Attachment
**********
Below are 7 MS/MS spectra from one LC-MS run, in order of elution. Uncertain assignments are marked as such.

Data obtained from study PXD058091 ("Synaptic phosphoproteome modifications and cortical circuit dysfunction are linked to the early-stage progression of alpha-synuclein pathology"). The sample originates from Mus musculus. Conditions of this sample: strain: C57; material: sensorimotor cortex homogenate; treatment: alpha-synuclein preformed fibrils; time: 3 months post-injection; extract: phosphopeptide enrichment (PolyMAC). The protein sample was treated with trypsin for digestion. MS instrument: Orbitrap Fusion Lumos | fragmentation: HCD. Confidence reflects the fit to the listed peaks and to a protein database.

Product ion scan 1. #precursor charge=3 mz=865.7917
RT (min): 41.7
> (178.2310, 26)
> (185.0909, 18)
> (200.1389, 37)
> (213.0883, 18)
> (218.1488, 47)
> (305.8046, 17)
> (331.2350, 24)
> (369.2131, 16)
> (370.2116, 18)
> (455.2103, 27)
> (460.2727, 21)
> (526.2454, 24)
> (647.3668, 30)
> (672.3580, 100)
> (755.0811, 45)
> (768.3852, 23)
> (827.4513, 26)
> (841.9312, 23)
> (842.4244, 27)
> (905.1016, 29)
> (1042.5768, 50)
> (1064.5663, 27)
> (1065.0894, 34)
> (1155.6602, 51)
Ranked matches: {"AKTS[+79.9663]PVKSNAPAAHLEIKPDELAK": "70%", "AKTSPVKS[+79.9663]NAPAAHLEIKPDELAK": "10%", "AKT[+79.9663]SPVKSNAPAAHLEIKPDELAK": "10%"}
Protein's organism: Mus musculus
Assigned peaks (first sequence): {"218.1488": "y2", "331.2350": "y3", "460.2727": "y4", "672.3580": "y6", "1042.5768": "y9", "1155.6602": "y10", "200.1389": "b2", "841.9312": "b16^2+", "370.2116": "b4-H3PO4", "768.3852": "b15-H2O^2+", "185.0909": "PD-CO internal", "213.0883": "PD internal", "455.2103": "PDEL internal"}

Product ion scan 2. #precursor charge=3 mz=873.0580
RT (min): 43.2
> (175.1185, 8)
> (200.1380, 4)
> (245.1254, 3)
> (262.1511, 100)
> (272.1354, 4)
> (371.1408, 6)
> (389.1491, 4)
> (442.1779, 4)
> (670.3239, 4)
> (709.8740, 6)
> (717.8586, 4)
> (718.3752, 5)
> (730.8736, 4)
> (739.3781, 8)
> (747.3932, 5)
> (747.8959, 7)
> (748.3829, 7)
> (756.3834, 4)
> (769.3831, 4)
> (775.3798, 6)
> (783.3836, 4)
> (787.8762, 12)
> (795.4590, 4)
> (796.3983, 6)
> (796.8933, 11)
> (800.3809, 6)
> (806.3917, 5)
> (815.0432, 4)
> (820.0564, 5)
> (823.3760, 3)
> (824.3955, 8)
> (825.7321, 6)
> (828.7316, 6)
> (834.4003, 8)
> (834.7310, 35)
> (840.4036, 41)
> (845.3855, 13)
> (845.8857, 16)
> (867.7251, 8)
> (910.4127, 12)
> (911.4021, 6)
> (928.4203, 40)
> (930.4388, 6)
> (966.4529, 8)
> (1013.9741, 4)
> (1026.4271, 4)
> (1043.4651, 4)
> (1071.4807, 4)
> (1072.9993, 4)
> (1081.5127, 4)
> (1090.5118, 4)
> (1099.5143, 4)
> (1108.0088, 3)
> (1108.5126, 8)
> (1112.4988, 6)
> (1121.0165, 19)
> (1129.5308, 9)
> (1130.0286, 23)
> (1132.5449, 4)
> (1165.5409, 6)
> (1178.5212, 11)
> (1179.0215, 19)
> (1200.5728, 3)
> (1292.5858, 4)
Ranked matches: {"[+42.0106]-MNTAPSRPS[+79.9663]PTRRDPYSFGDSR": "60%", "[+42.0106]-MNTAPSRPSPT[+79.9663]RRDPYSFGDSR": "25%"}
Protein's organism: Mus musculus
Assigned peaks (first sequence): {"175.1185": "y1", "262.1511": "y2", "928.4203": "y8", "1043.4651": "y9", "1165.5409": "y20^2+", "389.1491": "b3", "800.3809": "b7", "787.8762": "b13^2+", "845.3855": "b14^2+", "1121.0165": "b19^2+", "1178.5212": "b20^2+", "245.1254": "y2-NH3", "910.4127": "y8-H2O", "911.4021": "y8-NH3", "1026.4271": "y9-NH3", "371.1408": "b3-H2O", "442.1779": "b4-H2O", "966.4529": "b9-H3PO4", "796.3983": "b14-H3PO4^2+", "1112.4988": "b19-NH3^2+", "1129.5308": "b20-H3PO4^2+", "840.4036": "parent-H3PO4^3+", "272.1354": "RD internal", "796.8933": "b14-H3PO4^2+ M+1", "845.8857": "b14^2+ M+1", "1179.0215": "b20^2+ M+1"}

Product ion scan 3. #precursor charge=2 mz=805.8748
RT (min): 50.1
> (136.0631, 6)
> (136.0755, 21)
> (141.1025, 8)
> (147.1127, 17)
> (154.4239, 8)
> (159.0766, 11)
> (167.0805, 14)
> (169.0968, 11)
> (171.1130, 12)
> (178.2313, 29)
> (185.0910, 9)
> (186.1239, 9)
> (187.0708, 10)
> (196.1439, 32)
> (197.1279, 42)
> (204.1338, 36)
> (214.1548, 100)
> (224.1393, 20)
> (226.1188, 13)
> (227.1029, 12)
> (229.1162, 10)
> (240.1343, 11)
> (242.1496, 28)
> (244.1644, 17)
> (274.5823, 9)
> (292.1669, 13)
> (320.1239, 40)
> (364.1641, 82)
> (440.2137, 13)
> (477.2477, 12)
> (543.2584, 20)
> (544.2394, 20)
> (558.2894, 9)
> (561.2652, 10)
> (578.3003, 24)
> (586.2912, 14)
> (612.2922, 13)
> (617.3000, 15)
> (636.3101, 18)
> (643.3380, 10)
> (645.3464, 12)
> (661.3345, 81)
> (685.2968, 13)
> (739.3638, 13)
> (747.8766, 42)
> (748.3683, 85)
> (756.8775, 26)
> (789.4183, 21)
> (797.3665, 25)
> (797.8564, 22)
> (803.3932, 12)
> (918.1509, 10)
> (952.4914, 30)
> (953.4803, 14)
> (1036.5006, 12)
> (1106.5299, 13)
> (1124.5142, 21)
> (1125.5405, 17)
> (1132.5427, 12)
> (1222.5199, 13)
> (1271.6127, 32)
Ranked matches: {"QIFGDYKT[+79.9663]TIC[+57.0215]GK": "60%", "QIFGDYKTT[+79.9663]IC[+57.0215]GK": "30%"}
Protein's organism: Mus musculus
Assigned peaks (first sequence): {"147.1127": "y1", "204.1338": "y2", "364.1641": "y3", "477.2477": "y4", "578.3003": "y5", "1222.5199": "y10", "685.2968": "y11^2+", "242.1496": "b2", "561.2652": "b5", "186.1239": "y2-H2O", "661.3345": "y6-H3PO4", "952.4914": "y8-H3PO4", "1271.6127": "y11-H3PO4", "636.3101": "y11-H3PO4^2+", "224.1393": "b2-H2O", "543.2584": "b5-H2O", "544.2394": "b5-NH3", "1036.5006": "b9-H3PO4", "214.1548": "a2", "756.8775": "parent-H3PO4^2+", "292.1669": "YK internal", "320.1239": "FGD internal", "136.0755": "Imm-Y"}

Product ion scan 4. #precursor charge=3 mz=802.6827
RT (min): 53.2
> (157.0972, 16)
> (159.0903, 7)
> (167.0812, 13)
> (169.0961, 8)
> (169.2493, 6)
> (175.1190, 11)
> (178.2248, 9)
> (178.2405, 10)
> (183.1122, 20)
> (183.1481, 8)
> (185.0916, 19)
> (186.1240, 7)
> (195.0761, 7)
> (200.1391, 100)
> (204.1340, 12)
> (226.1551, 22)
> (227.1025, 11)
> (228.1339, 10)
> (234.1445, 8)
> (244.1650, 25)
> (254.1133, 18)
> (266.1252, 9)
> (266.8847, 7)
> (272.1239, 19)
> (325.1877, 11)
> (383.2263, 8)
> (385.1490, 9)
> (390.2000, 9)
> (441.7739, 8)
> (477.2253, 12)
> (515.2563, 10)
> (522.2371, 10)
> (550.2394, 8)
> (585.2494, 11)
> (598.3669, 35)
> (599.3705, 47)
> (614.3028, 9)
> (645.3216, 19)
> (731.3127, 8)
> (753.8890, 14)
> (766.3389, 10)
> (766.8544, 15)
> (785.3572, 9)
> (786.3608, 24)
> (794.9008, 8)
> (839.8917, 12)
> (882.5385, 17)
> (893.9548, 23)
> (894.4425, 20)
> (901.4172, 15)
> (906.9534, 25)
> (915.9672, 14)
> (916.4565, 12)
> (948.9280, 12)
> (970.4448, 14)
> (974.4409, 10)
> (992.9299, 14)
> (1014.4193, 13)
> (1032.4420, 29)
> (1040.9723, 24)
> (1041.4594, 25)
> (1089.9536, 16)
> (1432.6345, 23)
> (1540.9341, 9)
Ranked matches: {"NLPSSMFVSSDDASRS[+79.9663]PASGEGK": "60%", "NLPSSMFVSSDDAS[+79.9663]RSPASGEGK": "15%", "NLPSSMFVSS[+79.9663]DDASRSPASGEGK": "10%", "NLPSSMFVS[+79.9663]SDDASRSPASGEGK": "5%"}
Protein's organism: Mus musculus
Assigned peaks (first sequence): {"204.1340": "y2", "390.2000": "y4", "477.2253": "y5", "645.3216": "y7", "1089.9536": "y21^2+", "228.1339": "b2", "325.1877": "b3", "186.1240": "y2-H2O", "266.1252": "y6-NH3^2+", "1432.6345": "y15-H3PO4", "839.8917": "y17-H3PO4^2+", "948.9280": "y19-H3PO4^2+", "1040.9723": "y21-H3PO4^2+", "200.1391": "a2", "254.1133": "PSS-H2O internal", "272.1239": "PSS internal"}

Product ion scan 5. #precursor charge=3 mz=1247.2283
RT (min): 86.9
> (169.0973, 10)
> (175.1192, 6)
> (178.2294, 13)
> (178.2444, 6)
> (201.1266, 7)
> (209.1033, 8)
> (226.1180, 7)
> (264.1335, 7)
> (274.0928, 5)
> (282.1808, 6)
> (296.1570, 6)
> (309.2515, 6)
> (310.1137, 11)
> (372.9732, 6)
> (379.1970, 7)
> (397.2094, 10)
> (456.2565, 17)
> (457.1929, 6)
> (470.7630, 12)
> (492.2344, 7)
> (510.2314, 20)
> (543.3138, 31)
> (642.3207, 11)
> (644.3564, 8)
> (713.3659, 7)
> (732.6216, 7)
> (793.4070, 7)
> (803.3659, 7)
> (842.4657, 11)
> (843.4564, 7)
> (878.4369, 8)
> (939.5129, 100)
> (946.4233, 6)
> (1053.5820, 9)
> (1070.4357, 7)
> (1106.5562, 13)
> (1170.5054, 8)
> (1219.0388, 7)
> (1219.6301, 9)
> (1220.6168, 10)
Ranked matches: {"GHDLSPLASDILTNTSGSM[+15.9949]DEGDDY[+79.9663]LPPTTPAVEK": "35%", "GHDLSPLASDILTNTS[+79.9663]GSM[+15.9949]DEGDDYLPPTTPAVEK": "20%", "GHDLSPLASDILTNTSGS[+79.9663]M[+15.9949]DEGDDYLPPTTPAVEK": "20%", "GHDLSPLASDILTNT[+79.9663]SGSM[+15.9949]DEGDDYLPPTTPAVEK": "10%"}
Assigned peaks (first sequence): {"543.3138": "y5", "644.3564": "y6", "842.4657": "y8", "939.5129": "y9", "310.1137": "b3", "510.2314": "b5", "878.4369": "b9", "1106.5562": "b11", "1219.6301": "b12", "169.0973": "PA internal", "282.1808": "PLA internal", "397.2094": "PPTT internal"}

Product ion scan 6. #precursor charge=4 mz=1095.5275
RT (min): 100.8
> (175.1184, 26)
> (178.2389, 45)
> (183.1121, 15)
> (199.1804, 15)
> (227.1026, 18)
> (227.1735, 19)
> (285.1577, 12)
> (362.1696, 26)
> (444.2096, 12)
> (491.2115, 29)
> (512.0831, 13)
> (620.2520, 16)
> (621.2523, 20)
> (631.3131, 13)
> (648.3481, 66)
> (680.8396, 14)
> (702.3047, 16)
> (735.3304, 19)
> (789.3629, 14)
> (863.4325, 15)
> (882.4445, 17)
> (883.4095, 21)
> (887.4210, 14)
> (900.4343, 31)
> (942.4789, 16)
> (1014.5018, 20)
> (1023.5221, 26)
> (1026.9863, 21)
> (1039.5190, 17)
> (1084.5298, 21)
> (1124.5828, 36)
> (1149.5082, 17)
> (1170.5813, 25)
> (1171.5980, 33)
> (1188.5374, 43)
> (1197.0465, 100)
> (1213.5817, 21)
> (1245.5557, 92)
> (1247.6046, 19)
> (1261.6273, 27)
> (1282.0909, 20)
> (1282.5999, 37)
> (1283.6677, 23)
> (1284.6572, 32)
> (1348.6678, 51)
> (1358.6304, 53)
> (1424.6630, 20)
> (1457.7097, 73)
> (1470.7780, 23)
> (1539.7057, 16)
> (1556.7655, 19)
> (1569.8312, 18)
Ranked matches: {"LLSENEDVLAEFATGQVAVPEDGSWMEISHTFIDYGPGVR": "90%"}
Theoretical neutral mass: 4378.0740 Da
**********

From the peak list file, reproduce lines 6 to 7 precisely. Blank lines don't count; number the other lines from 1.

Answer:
> (185.0909, 18)
> (200.1389, 37)